A major difference between this study and all prior uses of breast cryotherapy is the confirmation of sufficient deadly temperatures when using two or more cryoprobes, said Littrup. Prior breast cryotherapy studies had "inexplicably" used only a single cryoprobe and suggested that tumors larger than 1.5 centimeters could not be adequately treated, he explained. "This is incongruent with more than 10 years of treating an entire prostate, which is approximately 5 centimeters, with more than six probes in order to generate well-defined sufficient deadly temperatures throughout the whole gland. We simply translated this concept to breast cancer in order to assure deadly temperatures well beyond all apparent tumor margins in order to generate successful use of cryotherapy in women," said Littrup. "This emphasizes the important role of an interventional radiologist in pioneering image-guided therapy by appropriately using established treatment technology—let alone emerging ones—to deliver a sufficient treatment dose, rather than only relying on the organ-specific expertise of other subspecialized physicians," said Littrup. "An interventional radiologist can better focus on the image-guidance similarities of nearly any treatment technology and thereby help lead the effort of improved cancer treatments for many organ sites," added the co-author of "Cryotherapy for a Spectrum of Breast Cancer: US and CT-guidance."
Surgeons and radiation oncologists have long tried to provide at least a 1-centimer margin of treatment surrounding all aspects of a localized breast cancer, and it was important to ensure a similar "surgical margin" of lethal temperatures beyond all tumor margins by cryotherapy in this study, said Littrup. "The well-visualized ice margin by ultrasound CT or MR is actually only the 0-degree Celsius line, or isotherm, which is not sufficiently lethal to cancer cells, but has unfortunately been confused with the actual treatment margin. We made sure that the lethal isotherm of approximately -30 degrees Celsius extended beyond all tumor margins," said Littrup.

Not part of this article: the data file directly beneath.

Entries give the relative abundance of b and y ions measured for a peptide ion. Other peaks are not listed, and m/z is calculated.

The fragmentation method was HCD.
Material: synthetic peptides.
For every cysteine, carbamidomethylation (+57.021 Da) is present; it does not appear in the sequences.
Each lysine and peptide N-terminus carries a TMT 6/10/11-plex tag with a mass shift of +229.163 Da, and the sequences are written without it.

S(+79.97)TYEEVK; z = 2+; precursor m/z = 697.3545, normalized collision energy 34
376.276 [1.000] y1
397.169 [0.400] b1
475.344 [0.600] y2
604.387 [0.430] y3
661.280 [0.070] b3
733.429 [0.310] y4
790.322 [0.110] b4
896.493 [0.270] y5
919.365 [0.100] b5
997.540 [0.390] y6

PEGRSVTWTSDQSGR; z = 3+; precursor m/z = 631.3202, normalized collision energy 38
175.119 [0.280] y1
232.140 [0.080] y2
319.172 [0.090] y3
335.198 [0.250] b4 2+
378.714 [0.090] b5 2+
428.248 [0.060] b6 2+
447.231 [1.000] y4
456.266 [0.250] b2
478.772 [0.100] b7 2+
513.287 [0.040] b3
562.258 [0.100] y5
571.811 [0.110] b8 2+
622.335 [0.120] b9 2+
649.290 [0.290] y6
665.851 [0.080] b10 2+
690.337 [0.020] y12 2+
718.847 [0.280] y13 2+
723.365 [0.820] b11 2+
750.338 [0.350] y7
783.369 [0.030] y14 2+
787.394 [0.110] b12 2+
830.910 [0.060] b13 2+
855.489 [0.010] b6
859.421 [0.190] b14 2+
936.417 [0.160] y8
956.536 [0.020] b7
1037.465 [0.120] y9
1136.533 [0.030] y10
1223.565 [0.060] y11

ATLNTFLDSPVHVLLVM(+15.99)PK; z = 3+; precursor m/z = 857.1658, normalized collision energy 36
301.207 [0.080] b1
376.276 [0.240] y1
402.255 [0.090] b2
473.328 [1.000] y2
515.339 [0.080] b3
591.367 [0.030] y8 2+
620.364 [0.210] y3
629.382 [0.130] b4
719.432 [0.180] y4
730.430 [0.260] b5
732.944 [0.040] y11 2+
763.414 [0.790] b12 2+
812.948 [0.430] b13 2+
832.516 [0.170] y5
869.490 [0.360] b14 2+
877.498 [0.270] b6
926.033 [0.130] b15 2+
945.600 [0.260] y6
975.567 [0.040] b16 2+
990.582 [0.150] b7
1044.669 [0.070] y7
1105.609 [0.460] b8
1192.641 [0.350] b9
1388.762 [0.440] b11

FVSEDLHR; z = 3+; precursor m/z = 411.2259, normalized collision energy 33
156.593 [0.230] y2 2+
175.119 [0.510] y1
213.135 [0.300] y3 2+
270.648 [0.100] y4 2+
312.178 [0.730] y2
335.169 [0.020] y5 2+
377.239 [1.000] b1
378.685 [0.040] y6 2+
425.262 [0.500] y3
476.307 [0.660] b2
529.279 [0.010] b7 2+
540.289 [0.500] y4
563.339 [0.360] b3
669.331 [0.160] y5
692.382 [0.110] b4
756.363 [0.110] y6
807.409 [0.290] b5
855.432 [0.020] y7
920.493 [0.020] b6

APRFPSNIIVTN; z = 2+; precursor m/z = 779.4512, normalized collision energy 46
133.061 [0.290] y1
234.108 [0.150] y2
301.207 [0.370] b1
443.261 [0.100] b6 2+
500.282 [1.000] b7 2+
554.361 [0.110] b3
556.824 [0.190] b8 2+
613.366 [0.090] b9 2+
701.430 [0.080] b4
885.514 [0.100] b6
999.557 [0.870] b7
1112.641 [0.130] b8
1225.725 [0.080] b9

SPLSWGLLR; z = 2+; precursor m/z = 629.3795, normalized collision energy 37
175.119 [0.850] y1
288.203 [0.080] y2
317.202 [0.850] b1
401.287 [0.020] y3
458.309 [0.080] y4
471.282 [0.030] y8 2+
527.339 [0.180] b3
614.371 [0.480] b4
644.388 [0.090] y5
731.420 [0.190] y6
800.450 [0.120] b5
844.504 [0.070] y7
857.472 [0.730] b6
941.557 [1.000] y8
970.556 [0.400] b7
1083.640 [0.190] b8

After breast MRI and thorough consultation, patient consents were obtained for institutional review board-approved breast cryotherapy. In 13 cryotherapy sessions, 25 breast cancer foci were treated in 13 patients, stages 1, using multiple 2.4-millimeter cryoprobes. Using only local anesthesia with mild sedation, ultrasound guidance alone was used in six patients; seven patients required both CT and ultrasound to better define ice margins. MR and/or clinical follow-up were available for up to 65 months after cryotherapy. Pretreatment breast tumor diameter was 1.7 + 1.2 centimeters (range, 0.5.8 centimeters) and an average of 3.3 cryoprobes produced ice diameters of 5.2 + 2.2 centimeters (range, 2 centimeters).
"With recent developments of powerful new cryotechnology, multiple directions for breast cryotherapy can be pursued, including translating the current, somewhat challenging, procedure done with ultrasound and/or CT guidance to a more consistent and reproducible MR-guided approach," said Littrup. Cryotechnology promises to be more MR-compatible and would also allow accurate targeting of more difficult-to-see breast tumors. More importantly, larger studies in multiple centers needs to be done, following these basic cryobiology principles of sufficient lethal temperatures generated by multiple cryoprobes spaced evenly throughout a breast cancer region, he added.